A potent venom in the stinging cells effectively immobilizes prey. Atlantic sea nettles feed primarily on copepods and other small crustaceans, but are also capable of capturing small fish, fish eggs, ctenophores and even other jellyfishes. Due to its sting, it has relatively few natural predators; in the wild, it is preyed on only by a small handful of creatures such as ocean sunfishes, leatherback turtles and larger jellies. Its sting rarely poses a serious danger (e.g. allergic reactions) to humans. Stings most often result in a rash that lasts for about twenty minutes. In cases where the rash produces painful sensations, one might get some relief by misting (but not rubbing) the rash with vinegar.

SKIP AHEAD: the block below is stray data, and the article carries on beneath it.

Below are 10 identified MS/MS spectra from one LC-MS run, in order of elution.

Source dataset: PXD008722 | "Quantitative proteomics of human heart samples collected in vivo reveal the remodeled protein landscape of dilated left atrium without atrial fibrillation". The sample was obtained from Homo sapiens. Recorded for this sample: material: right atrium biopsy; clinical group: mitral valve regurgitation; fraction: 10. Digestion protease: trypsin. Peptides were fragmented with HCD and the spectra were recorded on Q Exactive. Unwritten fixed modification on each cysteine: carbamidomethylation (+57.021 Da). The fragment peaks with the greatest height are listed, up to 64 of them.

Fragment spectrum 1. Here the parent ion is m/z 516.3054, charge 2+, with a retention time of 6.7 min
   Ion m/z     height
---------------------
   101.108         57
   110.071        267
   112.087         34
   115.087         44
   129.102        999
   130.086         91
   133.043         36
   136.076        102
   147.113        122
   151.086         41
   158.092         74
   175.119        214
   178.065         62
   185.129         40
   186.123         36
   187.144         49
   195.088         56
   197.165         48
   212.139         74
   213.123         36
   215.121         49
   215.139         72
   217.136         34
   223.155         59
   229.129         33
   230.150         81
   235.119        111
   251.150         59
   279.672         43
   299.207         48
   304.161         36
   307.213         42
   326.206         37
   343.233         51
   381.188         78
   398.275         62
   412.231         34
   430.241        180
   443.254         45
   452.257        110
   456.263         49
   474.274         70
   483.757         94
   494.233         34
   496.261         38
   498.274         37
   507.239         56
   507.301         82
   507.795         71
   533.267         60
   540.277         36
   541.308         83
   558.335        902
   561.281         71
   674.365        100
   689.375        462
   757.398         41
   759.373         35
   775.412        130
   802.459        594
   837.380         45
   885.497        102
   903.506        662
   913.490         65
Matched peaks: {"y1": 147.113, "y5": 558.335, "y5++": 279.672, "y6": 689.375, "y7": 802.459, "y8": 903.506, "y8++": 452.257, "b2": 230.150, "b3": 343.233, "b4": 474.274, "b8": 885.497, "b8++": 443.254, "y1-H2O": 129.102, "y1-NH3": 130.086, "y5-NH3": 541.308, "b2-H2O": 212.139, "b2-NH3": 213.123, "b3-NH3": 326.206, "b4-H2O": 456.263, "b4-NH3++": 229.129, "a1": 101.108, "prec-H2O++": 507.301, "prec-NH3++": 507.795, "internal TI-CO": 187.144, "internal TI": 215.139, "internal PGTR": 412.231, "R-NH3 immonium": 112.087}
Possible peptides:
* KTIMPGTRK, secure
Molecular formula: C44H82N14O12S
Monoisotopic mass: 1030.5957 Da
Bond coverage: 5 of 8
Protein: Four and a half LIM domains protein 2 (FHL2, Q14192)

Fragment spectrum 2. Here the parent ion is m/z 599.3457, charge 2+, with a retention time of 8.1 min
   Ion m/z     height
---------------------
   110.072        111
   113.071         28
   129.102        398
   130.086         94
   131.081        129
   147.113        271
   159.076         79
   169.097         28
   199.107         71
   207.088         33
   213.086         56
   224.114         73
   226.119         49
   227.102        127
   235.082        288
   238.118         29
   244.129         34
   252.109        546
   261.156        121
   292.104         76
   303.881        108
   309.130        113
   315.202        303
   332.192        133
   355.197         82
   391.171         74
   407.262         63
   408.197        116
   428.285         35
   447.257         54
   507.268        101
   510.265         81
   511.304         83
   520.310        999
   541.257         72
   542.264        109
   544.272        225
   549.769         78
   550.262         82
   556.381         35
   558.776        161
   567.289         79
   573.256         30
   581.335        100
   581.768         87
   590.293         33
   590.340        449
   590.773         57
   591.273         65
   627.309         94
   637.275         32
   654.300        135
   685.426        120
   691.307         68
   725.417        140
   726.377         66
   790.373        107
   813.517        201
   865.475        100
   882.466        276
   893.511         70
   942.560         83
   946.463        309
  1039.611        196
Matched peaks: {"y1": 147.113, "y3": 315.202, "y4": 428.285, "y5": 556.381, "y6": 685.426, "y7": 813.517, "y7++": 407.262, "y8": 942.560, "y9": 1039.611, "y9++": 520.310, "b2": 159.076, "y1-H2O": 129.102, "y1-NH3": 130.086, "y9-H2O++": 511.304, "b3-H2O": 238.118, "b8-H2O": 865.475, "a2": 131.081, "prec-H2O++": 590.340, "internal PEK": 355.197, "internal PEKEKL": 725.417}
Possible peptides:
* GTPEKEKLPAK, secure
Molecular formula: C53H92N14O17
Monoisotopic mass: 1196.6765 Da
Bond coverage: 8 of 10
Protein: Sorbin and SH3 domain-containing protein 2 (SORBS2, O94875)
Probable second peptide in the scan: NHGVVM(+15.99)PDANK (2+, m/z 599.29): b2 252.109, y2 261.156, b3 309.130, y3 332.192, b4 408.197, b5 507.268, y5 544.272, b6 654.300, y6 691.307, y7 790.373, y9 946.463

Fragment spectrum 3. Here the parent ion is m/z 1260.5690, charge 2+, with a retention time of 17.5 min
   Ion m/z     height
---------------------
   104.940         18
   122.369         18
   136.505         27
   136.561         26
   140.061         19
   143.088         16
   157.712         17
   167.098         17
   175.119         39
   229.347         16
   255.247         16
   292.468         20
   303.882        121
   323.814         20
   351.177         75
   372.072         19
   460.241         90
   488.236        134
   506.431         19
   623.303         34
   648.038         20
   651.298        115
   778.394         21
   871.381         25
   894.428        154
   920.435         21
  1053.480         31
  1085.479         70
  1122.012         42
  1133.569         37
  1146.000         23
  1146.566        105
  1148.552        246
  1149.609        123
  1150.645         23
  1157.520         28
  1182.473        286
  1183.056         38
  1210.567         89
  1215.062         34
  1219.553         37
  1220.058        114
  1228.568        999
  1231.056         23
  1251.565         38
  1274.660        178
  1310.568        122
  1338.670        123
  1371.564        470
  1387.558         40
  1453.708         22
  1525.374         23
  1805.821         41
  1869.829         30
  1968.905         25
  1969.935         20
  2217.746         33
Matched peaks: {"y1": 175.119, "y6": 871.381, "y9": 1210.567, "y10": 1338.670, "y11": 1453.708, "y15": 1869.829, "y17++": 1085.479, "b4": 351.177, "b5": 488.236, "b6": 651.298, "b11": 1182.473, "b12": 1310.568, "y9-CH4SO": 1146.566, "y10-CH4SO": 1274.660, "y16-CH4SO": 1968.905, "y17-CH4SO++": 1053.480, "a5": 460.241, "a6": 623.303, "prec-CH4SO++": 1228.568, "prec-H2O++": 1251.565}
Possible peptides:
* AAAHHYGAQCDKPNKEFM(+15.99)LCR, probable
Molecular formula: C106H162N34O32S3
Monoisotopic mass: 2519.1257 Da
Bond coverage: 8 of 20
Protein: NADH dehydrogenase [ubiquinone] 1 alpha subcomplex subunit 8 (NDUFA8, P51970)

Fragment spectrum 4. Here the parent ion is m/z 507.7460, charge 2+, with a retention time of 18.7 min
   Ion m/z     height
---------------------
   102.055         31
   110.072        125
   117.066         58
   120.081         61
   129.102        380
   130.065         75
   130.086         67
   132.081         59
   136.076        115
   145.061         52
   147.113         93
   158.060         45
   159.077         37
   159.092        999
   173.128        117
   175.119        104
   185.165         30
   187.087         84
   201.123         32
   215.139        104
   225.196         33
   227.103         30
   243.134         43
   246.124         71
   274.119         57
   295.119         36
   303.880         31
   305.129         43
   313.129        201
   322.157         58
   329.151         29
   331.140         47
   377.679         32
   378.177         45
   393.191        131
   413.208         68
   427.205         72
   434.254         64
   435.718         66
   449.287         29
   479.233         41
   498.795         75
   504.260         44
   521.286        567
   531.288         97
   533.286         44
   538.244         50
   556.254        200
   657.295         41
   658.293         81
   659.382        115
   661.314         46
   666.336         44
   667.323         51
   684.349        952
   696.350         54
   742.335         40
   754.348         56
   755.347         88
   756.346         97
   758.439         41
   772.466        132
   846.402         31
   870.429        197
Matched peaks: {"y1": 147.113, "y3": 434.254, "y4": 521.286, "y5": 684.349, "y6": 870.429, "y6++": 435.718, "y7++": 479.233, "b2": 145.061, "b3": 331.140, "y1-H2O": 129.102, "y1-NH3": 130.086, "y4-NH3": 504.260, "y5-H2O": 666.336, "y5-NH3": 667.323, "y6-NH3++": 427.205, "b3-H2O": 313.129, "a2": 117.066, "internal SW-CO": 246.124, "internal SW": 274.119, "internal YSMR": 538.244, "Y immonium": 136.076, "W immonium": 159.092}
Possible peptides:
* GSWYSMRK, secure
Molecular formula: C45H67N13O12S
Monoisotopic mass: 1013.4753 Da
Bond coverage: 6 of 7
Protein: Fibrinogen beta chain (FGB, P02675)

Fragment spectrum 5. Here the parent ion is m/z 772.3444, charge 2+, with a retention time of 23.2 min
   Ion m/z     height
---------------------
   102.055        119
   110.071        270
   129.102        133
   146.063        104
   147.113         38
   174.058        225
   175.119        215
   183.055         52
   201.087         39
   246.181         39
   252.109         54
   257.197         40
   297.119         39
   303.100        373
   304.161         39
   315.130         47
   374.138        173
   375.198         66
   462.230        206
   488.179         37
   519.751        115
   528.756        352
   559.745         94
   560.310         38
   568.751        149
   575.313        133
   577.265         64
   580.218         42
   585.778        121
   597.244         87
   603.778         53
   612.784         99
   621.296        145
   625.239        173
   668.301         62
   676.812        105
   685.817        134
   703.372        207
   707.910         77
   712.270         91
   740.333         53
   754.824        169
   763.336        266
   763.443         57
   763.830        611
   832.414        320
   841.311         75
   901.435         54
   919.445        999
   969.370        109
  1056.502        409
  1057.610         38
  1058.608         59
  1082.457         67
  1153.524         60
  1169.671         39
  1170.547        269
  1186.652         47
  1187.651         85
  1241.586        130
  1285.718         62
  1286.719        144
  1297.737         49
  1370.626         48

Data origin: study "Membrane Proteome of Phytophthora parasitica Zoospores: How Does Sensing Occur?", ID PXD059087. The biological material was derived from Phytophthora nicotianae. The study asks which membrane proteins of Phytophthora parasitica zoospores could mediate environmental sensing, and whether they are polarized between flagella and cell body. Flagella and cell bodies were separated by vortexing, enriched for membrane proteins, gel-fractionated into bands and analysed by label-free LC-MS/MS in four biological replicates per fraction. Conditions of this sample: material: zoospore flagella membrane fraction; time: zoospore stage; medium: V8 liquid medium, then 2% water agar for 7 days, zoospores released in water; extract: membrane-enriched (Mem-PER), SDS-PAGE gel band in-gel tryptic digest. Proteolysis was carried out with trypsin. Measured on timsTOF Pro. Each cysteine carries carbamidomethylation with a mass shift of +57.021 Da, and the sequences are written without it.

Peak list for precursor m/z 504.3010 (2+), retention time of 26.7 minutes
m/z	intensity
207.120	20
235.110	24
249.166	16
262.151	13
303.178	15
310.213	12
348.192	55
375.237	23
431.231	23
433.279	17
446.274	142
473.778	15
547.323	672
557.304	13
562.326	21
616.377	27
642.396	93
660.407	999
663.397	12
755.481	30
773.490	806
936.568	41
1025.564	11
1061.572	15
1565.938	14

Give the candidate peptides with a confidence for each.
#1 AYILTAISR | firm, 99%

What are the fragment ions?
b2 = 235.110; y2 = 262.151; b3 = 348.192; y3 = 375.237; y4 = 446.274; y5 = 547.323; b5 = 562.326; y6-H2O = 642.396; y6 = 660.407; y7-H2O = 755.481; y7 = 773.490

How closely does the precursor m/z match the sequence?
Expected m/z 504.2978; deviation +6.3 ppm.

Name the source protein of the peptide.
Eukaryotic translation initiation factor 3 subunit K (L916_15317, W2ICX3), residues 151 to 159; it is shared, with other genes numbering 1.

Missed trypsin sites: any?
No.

Aside from its elegantly tapered body shape and delicate tentacles, aquarists prize the Atlantic sea nettle for its very active swimming behavior. Its high mobility owes to strong pulsations of the umbrella cup. Pulsation of the cup is controlled by a network of nerve cells. Not only does this activity propel the animal through the water column, but it also helps it conduct gas exchange through its tissues. Its swimming behavior is surprisingly nonrandom. While it generally prefers to swim against the prevailing water currents, its swimming pattern can change when moving towards higher prey densities. Hence, in the wild, Atlantic sea nettle populations can concentrate in certain areas. It is believed that during the summer breeding season, when in these large congregations, they are capable of exchanging chemical signals.